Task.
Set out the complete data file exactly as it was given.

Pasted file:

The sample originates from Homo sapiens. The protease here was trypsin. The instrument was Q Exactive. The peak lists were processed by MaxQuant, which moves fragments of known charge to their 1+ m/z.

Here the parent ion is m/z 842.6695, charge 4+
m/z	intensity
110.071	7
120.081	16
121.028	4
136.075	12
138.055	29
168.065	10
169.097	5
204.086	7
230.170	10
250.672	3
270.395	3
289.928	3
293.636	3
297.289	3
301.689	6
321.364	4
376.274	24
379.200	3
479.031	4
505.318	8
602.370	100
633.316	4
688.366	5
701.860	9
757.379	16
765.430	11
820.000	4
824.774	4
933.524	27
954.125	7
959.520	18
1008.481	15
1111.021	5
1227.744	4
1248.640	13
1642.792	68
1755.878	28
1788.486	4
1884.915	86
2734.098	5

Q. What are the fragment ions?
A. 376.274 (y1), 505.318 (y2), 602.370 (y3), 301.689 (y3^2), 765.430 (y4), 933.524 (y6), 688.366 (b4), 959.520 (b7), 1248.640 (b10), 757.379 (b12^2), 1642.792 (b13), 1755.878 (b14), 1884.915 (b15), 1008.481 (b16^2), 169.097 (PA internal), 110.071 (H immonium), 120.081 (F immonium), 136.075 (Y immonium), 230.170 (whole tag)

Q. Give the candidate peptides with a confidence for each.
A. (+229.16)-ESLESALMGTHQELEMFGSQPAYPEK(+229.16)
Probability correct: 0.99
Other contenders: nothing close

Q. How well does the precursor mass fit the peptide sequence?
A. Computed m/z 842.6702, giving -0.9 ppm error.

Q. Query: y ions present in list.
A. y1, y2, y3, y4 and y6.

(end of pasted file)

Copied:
The sample originates from Homo sapiens. The protease here was trypsin. The instrument was Q Exactive. The peak lists were processed by MaxQuant, which moves fragments of known charge to their 1+ m/z.

Here the parent ion is m/z 842.6695, charge 4+
m/z	intensity
110.071	7
120.081	16
121.028	4
136.075	12
138.055	29
168.065	10
169.097	5
204.086	7
230.170	10
250.672	3
270.395	3
289.928	3
293.636	3
297.289	3
301.689	6
321.364	4
376.274	24
379.200	3
479.031	4
505.318	8
602.370	100
633.316	4
688.366	5
701.860	9
757.379	16
765.430	11
820.000	4
824.774	4
933.524	27
954.125	7
959.520	18
1008.481	15
1111.021	5
1227.744	4
1248.640	13
1642.792	68
1755.878	28
1788.486	4
1884.915	86
2734.098	5

Q. What are the fragment ions?
A. 376.274 (y1), 505.318 (y2), 602.370 (y3), 301.689 (y3^2), 765.430 (y4), 933.524 (y6), 688.366 (b4), 959.520 (b7), 1248.640 (b10), 757.379 (b12^2), 1642.792 (b13), 1755.878 (b14), 1884.915 (b15), 1008.481 (b16^2), 169.097 (PA internal), 110.071 (H immonium), 120.081 (F immonium), 136.075 (Y immonium), 230.170 (whole tag)

Q. Give the candidate peptides with a confidence for each.
A. (+229.16)-ESLESALMGTHQELEMFGSQPAYPEK(+229.16)
Probability correct: 0.99
Other contenders: nothing close

Q. How well does the precursor mass fit the peptide sequence?
A. Computed m/z 842.6702, giving -0.9 ppm error.

Q. Query: y ions present in list.
A. y1, y2, y3, y4 and y6.